Vanja: I agree with Marija. Policies such as flexible working hours, teleworking, maternity and parental leave benefit all workers, and lead to sustainable productivity growth over the long run. As we say at Telenor – Live your life. We’ve got you covered.

Milka: It is essential for the conversation about equality to be reshaped and moved from an issue of gender to the field of economics. Women make up 51 per cent of the population of Serbia, yet only 44 per cent of the workforce.

The reason for this is the lack of role models for girls. If we don’t see successful women around us, it is less likely that we will strive for success ourselves. The presence of women in leading roles in society, and the possibility of connecting with them, is vital for motivating young women. What positive changes would you like to see in the world of work in the near future?

Marija Popović

Vanja: I would like to see more companies contribute positively to the communities in which they operate. In addition to better public relations and greater customer satisfaction, the data suggest that strong CSR programmes can also lead to improved financial performances.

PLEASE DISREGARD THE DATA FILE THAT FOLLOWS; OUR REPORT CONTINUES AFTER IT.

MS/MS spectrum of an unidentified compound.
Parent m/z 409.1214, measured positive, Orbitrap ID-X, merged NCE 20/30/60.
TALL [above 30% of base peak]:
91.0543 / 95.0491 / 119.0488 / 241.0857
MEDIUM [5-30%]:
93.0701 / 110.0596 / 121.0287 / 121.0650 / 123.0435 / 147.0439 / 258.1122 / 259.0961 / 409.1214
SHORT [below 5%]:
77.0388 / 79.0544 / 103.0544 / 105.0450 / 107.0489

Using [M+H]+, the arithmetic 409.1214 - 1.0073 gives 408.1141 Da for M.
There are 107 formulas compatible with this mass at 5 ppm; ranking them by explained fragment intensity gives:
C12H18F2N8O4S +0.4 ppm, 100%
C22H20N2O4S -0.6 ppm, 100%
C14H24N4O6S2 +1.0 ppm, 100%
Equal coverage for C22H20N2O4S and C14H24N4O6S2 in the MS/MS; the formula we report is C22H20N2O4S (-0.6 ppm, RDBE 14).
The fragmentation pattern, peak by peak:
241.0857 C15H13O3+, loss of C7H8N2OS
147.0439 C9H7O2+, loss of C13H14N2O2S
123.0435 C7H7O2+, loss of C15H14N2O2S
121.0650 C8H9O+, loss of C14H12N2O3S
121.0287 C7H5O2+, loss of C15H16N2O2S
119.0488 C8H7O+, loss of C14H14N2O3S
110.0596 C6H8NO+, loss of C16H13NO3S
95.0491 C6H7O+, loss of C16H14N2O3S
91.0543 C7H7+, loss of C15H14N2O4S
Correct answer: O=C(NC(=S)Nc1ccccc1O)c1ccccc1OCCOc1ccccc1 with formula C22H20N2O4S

People want to be part of an organisation with which they share common values. So, successful companies of the future will combine the values of the organisation with the values of their employees, in order to be more visible on the job market.

Milka: One of the positive changes we are already seeing is the popularisation of the hybrid work model.

Finding a balance is easier when employees have more control over their schedule and can take care of responsibilities in their personal lives – whether it’s running errands, picking up children from nursery school or going to the dentist.

Marija: I would like to see better support for young families – especially in the preschool years. My husband and I have two children that are now in school. Those early years of raising babies and young children while building our careers were very exhausting.

These are the circumstances under which we often see promising young talents, mostly women, withdraw and fall short of realising their full potential. What advice would you give to young businesswomen who are at the beginning of their careers?

Milka Rajčević

Marija: Get to know your strengths, skills and limitations. Just being good at your job is not enough. It is also important to be resourceful. Take the initiative. Be proactive.

If you see something isn’t working, take the initiative to fix it. Take risks, make mistakes and learn from them.

Milka: Don’t just sit quietly in meetings, talk! Make an effort to contribute to every meeting you attend.

Don’t be afraid to ask important questions: what’s the downside if we don’t do anything; how much will this initiative benefit us; have we assessed alternative solutions?

Vanja: Have the confidence to take more risks, even if it means you could stumble along the way. In my experience, that is when you learn and grow the most.

Seek big tasks, even if they take you out of your comfort zone. Each risk leads to more opportunities for personal growth and professional development.